“She is harming herself and she is putting herself in danger—or anybody else, if she's not getting the medication that she needs,” Debra said about the grandmother of four.
She said that she wants the public to understand that her family and her mother are not alone. And that this heartache can happen to anyone.
“You can be put in the same mental state as her or anybody else. It doesn't take a lot for somebody to have a mental illness,” she said, tears rolling down her cheeks faster than she can wipe them away.
“I just want them to know that she really has a big heart and she really is a nice person, and she just needs help right now.”
Every year, nearly 3 percent of both men and women in the U.S., are diagnosed with bipolar disorder, with almost 83 percent those being considered severe.
Causes may vary from genetics, stress and brain structure and are split into two main symptoms like depression, an extremely low emotion, both physically and mentally, and mania, an extreme high, according to the NAMI website.
Those with bipolar experience irritability, euphoria, agitation, sleeplessness, talkativeness, sadness and hopelessness, as well as “extreme pleasure-seeking or risk-taking behaviors.”
It’s been nearly 20 days since her mom has vanished, but she hasn’t stopped searching for her. She's handed out and posted flyers at gas stations, churches, Walmart and hospitals near where she was last seen.
She’s called hospitals, jails and her mom’s cell phone repeatedly, until it died on July 9.
Debra and her sister pulled Eva’s phone records and found that it appeared she had been using her phone, however, not answering their calls.
“That's why this is such a big deal for us. She has not called anyone,” Debra said.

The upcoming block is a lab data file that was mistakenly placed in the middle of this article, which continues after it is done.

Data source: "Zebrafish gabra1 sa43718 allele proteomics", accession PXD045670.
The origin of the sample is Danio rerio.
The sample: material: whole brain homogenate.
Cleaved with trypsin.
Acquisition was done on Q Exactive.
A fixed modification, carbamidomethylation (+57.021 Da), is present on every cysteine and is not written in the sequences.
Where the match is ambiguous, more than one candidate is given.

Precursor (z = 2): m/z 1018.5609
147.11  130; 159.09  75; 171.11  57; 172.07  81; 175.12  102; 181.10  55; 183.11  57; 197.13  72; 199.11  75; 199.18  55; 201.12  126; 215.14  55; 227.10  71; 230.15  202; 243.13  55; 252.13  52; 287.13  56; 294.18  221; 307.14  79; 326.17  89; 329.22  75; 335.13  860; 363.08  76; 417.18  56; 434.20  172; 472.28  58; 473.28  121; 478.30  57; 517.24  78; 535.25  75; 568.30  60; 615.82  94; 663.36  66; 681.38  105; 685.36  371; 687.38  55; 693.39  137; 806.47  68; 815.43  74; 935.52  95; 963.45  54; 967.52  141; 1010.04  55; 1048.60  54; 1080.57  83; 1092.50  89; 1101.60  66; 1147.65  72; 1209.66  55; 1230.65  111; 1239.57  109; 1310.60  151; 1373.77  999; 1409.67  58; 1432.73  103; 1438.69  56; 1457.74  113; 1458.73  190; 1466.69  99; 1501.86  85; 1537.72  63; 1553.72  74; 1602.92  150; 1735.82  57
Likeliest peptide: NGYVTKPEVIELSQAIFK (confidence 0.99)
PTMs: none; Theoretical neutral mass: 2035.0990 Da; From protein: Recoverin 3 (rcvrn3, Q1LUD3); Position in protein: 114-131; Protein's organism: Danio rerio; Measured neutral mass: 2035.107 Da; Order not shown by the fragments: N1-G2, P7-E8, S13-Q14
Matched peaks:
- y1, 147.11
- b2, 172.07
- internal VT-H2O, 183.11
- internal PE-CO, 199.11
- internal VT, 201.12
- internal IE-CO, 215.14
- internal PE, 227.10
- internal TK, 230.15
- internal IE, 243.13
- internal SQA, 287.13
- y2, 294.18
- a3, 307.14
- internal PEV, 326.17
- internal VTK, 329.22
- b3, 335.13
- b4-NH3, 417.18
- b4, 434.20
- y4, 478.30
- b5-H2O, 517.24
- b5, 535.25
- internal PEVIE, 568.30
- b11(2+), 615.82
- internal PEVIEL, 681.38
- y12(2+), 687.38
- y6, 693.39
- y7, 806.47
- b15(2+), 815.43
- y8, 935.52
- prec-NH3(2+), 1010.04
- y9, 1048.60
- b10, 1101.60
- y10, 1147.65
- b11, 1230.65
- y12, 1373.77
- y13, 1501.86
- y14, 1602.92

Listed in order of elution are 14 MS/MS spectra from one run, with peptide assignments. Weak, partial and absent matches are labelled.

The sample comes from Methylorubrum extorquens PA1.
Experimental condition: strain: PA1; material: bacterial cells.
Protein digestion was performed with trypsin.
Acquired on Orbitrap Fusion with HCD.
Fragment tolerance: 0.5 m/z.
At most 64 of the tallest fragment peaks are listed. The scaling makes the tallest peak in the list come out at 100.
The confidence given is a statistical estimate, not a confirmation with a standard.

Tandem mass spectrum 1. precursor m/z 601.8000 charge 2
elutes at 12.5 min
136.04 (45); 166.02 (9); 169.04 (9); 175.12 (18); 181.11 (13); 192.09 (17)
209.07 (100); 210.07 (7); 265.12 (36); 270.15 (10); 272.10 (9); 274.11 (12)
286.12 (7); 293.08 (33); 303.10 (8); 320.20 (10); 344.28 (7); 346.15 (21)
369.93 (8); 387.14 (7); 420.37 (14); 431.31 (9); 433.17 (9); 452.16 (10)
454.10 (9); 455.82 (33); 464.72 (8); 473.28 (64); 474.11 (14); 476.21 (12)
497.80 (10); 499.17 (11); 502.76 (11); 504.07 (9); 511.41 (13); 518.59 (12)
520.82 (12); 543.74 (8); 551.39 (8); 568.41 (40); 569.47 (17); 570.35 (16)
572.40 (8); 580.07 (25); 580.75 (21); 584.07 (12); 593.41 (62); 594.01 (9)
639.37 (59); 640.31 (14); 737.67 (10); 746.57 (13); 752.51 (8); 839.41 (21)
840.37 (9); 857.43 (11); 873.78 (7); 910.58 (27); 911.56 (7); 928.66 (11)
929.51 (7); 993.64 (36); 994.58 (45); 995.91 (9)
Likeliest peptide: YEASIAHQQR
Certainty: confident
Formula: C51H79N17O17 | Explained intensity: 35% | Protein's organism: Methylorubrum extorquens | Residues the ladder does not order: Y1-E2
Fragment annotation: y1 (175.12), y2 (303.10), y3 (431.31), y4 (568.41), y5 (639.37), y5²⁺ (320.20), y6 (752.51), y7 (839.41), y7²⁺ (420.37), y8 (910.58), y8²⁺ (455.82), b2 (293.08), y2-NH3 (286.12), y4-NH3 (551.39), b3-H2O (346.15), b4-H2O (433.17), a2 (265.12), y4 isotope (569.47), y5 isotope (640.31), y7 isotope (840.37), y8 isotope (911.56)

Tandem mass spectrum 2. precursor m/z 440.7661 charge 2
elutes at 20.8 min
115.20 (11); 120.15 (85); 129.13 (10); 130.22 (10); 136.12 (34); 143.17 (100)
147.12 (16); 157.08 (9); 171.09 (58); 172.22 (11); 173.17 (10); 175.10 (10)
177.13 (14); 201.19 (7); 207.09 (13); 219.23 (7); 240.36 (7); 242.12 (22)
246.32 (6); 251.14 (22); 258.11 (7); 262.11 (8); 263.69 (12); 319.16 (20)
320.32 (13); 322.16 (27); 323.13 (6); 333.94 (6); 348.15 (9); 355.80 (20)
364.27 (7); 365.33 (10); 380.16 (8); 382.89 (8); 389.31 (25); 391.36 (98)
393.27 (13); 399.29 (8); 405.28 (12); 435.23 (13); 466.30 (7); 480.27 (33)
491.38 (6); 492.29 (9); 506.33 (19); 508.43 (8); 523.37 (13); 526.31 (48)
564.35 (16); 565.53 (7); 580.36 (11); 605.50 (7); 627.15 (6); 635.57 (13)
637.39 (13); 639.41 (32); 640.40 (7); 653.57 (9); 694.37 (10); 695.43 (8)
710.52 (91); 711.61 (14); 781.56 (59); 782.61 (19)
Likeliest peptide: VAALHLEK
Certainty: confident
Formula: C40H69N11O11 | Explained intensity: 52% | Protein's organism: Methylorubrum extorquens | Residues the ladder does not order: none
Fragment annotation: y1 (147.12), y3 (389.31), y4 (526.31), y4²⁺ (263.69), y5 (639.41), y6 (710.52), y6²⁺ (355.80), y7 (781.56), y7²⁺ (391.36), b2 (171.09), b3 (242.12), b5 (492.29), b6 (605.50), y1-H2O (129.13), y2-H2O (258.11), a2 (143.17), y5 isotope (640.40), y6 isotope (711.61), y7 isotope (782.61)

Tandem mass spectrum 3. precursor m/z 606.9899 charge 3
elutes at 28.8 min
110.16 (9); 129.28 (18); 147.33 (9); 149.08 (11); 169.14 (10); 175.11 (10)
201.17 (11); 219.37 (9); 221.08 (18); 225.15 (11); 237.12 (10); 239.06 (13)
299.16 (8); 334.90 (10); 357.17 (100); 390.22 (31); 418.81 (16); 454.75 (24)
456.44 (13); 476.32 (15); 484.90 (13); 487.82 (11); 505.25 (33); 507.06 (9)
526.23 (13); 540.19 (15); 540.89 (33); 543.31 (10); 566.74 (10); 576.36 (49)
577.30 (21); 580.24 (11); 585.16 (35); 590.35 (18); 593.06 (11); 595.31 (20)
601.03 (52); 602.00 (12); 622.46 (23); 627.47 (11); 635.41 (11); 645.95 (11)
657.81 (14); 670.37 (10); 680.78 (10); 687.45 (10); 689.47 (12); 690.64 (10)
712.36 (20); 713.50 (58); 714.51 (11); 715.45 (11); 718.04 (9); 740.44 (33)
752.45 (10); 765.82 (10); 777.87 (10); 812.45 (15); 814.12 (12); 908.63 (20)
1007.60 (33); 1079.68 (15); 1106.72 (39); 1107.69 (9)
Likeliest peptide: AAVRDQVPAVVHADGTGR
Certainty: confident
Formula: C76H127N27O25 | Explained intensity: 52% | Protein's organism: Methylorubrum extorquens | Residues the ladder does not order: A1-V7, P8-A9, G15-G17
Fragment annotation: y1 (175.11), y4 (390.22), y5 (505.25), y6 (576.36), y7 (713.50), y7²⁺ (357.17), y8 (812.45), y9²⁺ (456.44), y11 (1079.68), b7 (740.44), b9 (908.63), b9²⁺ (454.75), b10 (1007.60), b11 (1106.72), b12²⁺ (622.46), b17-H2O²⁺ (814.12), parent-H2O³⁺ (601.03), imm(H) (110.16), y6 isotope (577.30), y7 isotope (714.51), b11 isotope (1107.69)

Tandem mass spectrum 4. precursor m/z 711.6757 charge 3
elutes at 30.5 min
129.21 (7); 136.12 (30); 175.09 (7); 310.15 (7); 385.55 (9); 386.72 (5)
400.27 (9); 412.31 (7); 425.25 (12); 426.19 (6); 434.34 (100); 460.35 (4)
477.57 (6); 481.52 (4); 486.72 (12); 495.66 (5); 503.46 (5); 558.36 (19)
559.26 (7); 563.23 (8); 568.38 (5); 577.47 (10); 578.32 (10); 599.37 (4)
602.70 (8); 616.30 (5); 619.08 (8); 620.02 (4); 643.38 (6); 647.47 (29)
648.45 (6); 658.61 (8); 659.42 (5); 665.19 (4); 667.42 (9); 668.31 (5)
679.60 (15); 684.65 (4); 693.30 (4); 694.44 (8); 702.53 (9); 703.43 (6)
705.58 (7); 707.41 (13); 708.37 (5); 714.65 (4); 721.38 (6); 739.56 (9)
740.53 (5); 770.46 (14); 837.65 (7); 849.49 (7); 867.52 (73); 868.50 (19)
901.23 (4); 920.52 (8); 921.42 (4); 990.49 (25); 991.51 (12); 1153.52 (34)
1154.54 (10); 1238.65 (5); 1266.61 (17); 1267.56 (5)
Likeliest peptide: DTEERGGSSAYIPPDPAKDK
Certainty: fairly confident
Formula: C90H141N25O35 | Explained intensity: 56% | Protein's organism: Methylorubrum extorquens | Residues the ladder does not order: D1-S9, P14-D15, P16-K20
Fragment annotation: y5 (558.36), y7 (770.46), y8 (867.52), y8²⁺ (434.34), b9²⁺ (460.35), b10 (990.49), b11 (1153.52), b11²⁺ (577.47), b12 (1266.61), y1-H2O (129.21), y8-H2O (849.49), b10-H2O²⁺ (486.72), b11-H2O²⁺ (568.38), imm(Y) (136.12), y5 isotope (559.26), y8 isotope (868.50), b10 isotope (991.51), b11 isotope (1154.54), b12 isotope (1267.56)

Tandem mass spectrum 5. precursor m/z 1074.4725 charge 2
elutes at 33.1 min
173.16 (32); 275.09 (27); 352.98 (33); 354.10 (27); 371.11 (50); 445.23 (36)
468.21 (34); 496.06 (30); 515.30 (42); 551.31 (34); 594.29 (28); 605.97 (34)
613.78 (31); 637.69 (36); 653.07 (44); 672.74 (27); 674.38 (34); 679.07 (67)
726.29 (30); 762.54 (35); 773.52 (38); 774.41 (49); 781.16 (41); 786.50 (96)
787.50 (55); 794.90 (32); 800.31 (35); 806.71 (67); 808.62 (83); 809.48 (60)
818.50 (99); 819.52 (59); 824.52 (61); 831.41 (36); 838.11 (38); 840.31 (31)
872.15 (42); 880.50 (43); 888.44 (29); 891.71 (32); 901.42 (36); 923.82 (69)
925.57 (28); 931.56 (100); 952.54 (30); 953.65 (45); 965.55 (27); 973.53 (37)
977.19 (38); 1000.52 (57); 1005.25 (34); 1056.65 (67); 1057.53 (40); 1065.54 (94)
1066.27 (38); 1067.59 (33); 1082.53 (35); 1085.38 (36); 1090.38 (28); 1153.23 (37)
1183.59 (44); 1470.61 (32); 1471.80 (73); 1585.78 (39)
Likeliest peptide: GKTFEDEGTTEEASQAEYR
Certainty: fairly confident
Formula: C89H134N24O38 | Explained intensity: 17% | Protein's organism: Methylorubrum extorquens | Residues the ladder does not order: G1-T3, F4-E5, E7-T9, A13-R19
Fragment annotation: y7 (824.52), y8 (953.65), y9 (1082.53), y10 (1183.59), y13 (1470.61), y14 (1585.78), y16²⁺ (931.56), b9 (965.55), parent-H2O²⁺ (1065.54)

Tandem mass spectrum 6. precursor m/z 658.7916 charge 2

According to the cell phone records, she said, from July 2 up until July 9, someone was dialing 1-2-3, indicating possible confusion—and making her family believe that she is starting to forget things and now doesn’t know how to contact them.
“She's never just gone and never been in contact with anyone. She's always contacted a family member or a friend, within a short period of time. We've always known at least where she was or how she was doing, or that she was fine,” Debra said.
“It's unusual. Even though she's been in her manic state and she's bipolar… this is not like her.”
Right now, the large, tight-knit family is praying.
“I hope for the best, but, I don't know. It seems kind of dreary right now,” Ellington said. “All we can do is just pray. Just pray for Gwen [Eva]. It's all we can do.”
Eva was last seen wearing a maroon shirt and black pants. She is described as a black female, with black hair and brown eyes. She is 5’2, 120 lbs., with glasses.
Debra wants her mom to know to know that she's not giving up.
“I love you; we love you. We're praying for you. We just want to know that you're safe and please come home.”
If you have any information about Eva’s whereabouts, call 911, or the DeKalb County Police at (678) 406-6792.
For information or assistance for mental illness, email NAMI at email@example.com, or call the helpline is 800-950-NAMI or to find help in a crisis, text “NAMI” to 74174.